2.50
Hdl Handle:
http://hdl.handle.net/10755/616370
Category:
Full-text
Type:
Poster
Title:
Attitudes of Health Professions' Students Toward Older Adults
Author(s):
Shuman, Michele M.
Lead Author STTI Affiliation:
Iota Kappa
Author Details:
Michele M. Shuman, RN, shuman.m@gmercyu.edu
Abstract:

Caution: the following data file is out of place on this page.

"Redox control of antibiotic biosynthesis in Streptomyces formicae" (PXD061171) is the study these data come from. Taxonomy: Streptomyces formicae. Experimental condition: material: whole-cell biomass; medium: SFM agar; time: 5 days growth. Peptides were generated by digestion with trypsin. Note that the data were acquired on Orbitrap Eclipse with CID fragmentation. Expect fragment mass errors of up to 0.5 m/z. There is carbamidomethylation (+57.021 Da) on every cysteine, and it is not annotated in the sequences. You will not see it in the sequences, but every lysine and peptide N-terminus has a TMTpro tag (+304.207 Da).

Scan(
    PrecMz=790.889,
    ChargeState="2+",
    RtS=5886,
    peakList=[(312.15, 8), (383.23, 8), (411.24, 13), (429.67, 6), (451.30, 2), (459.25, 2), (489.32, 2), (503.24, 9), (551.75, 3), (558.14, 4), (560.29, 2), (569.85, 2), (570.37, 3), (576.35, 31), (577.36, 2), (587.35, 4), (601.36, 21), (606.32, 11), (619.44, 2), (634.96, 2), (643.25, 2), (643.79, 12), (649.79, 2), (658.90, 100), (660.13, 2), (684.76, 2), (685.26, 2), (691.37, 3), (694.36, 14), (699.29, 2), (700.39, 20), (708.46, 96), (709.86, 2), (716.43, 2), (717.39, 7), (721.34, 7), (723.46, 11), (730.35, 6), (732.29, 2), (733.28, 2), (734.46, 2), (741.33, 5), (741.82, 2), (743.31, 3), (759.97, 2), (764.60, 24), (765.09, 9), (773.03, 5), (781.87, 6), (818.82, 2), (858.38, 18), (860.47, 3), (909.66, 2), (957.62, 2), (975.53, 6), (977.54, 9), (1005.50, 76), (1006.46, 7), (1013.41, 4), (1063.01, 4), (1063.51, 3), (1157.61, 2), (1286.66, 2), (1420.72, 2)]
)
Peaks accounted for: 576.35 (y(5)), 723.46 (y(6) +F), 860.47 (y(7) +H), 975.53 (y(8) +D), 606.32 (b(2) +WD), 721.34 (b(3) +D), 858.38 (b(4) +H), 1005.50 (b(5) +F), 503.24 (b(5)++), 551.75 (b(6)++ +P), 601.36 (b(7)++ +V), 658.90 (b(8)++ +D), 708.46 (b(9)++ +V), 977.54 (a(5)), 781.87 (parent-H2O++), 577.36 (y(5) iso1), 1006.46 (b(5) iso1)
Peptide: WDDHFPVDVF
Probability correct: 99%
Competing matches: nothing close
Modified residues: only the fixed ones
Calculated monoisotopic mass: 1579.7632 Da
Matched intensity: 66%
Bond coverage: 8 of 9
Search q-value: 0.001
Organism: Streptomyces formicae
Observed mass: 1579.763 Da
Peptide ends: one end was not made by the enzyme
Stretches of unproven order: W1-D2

Session presented on Thursday, July 21, 2016 and Friday, July 22, 2016: Purpose: Across the world, the population of older adults is growing exponentially. This growing population will not only tax each socio-economic system in which the growth is occurring, but especially the health care systems in each respective country. For many of these older adults, as they live longer, suffer from at least one chronic illness. Older adults occupy more than half the beds in acute care institutions. Their age and health status makes older adults an especially vulnerable population who deserve the most compassionate and competent care possible. Research over the past thirty years has frequently examined the attitudes of various health care professions? students toward older adults. Studies have been done not only in the United States, but in various countries all over the world. Unfortunately, these studies have had conflicting results (Golder, Gammonley, Hunt, Olsen, & Issenberg, 2014; King, Roberts, & Bowers, 2013), making it impossible to draw any conclusions about the attitudes students have toward older adults. Since literature supports the connection between students? attitudes and the quality of care provided (Eynard & Douglas, 2012), this study was undertaken to identify the attitudes of current health professions students. If negative attitudes were found to prevail, activities to change attitudes would need to be incorporated into a planned interprofessional geronotology course. However, if attitudes were found to be predominantly positive, the gerontology course could focus on other important topics and would not need to include attitude adjustment activities. 'Methods: ' The current study used a cross-sectional, exploratory descriptive design. All health professional students at a university in the Eastern section of the United States were invited to participate in an online survey, which included an attitude survey recently designed by the University of North Carolina School of Medicine (Carolina Opinions on Care of Older Adults). Previous instruments that measured attitudes toward older adults were researched thoroughly, and all found to be lacking. The COCOA survey demonstrated acceptable reliability (.801) when used by its creators (Hollar, Roberts, & Busby-Whitehead, 2011). In the current study, the COCOA?s alpha coefficient was .84. The sample in the current study included 119 students. Six health professions were represented: occupational therapy, nursing, exercise science, physical therapy, community health education, and rehabilitation counseling. The sample was predominantly female (89.3%), Caucasian (90.8%), and undergraduate (75.2%). The mean age of the participants was 21.6 years. Previous studies also looked at possible correlations to students? attitudes. Several of these factors were chosen to be examined in the current study as well: students? personal relationships with older adults, amount of clinical experience with older adults, and knowledge of older adults (measured by whether students had a gerontology course in their program). Results: The range of possible scores on the COCOA survey'was from 24 to 120, with the higher score indicating a more positive attitude. The scores in this study ranged from 61 to 120, with a mean score of 92.22. This is a very positive score, especially when compared with the study done by the developers of the COCOA survey, where the mean was 55.5 (Hollar et al., 2011). When age and gender were examined for a correlation to attitude, no significant correlation was found. When the student?s educational level (graduate or undergraduate) was examined for a correlation to attitude by means of a point biserial, a positive but low correlation was found (r=.245, p=.007, n=118). The largest correlation in the study was found when investigating whether a correlation existed between students? attitudes and the number of close personal relationships they had with older adults. 79.4% of the sample stated that they had three or more close personal relationships with older adults. The correlation for this question accounted for 14.4% of the variance (r=.380, p<.001, n=115). When considering the question of the relationship between students? attitudes toward older adults and their knowledge, which was measured by whether they had a course in gerontology, a weak but significant correlation was found (r=.291, p=.001, n=119). Finally, a nonsignificant correlation was found between the students? attitudes and the amount of clinical experience they had. Conclusion: This study revealed that current health professional students have fairly positive attitudes toward older adults. Future courses in gerontology should be able to focus on the particular health needs of this vulnerable population, rather than having to worry about changing students? attitudes. More than ever, the need for current health care students to be educated about the specialized needs of older adults has been supported by this study. If the results of this study are extrapolated to practicing health professionals, it appears they may have fairly positive attitudes. However, many practicing professionals today never had any specific coursework in gerontology during their initial education. Therefore, the results of this study and particularly the correlation found between knowledge of gerontology and more positive attitudes toward older adults underscores the need for practicing health care professionals to receive specific education about older adults. Administrators and those in charge of continuing education of health care professionals must make sure that a variety of geriatric topics are available to staff working in health care institutions. This study has implications for those who make health care policy as well. Research to keep geriatrics education up to date must be funded, and money must be available to disseminate new findings as they are made about the health and health care issues of older adults. Continued research into the best way to meet the health care needs of older adults also must be funded and encouraged.